- e-Inclusion does not only mean the provision of policies, technologies and services countering risks of exclusion and fostering social inclusion. It also has the potential to translate into economic engagement hence business opportunities for the individuals and the economy overall. More e-Inclusion can lead to more economic growth;

- Inclusion in the information society and especially of marginalised groups does not only depend on active coordination of policy goals and implementation strategies at EU, national, regional and local level;

- Work on the enabling factors of e-Inclusion needs to be pursued. Workshops with key stakeholder and studies identified access, accessibility, digital literacy and inclusive services as key enablers for inclusion and engagement in the information society

It results that, given the currently fragmented e-Inclusion policy landscape, impact is limited:

for users – to fully realise their benefits,

for industry – to realise a thriving inclusive ICT business in the internal market,

for institutions – to achieve efficient and coherent policies.

There emerges a clear need and scope for EU action both in the direction of more coordination and integration of existing policies and initiatives and in the direction of stimulating and supporting further efforts to enable and accelerate e-Inclusion.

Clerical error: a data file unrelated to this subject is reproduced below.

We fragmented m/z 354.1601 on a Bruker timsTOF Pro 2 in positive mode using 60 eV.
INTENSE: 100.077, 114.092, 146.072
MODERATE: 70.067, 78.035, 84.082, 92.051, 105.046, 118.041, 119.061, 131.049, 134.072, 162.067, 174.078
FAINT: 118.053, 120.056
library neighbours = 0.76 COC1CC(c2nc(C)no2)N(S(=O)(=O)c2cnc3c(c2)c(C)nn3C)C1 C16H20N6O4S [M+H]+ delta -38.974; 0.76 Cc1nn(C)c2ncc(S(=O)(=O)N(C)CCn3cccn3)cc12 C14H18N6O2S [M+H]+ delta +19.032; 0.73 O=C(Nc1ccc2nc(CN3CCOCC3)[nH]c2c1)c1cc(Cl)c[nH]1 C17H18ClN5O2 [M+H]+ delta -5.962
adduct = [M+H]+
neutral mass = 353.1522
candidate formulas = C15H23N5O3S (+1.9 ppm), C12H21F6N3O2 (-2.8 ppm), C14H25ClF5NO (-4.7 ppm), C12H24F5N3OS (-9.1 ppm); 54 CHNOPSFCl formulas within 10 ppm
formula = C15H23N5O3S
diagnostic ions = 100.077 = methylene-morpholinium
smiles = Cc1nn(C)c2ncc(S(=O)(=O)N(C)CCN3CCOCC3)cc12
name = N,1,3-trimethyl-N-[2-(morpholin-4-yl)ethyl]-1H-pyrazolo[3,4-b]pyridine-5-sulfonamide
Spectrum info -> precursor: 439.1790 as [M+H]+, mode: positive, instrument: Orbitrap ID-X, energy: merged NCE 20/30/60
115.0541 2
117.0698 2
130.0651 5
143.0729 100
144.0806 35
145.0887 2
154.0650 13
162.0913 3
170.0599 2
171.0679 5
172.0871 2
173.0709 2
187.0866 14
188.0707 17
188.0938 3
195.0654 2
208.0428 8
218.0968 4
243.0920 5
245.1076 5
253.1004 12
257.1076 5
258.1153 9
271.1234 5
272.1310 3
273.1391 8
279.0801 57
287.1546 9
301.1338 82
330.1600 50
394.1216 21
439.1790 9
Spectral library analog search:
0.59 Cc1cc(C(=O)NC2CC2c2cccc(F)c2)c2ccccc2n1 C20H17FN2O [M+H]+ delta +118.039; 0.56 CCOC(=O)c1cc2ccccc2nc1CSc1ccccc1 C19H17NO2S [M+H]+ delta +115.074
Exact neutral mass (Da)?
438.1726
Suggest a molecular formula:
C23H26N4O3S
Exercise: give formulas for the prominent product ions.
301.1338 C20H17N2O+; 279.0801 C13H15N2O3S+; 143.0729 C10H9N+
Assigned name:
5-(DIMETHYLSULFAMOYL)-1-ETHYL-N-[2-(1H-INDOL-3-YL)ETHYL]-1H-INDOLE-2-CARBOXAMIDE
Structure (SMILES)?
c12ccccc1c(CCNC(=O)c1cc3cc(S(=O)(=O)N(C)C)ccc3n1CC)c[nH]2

The added value of the European e-Inclusion Initiative rests on its contribution to the realisation of a common and systemic approach to e-Inclusion to implement these recommendations, address thereby the shortcomings and achieve the impacts mentioned above. It relies on strategies aiming at improved synergies across policy initiatives at EU and national levels. It also relies on efforts to cluster business led initiatives, increase their visibility and ensure replication of successful ones. By doing so, the initiative is aimed at delivering so called "multiplier effects" necessary to increase positive impacts of ongoing actions at all level.

The enhanced impact derives from the fact that, as the causes of digital exclusion are mutually reinforcing, so are the benefits of inclusion in the information society once the necessary drivers are activated and act synergistically. This will finally deliver greater impact in terms of social cohesion and economic growth for society (see more on this in Annex 4 ).

The e-Inclusion Initiative aims precisely at unlocking this potential combination of positive effects by proposing a common integrated approach. Coordinated actions will deliver more than separate vertical ones, in other word the end results will be greater than the simple sum of the separate components.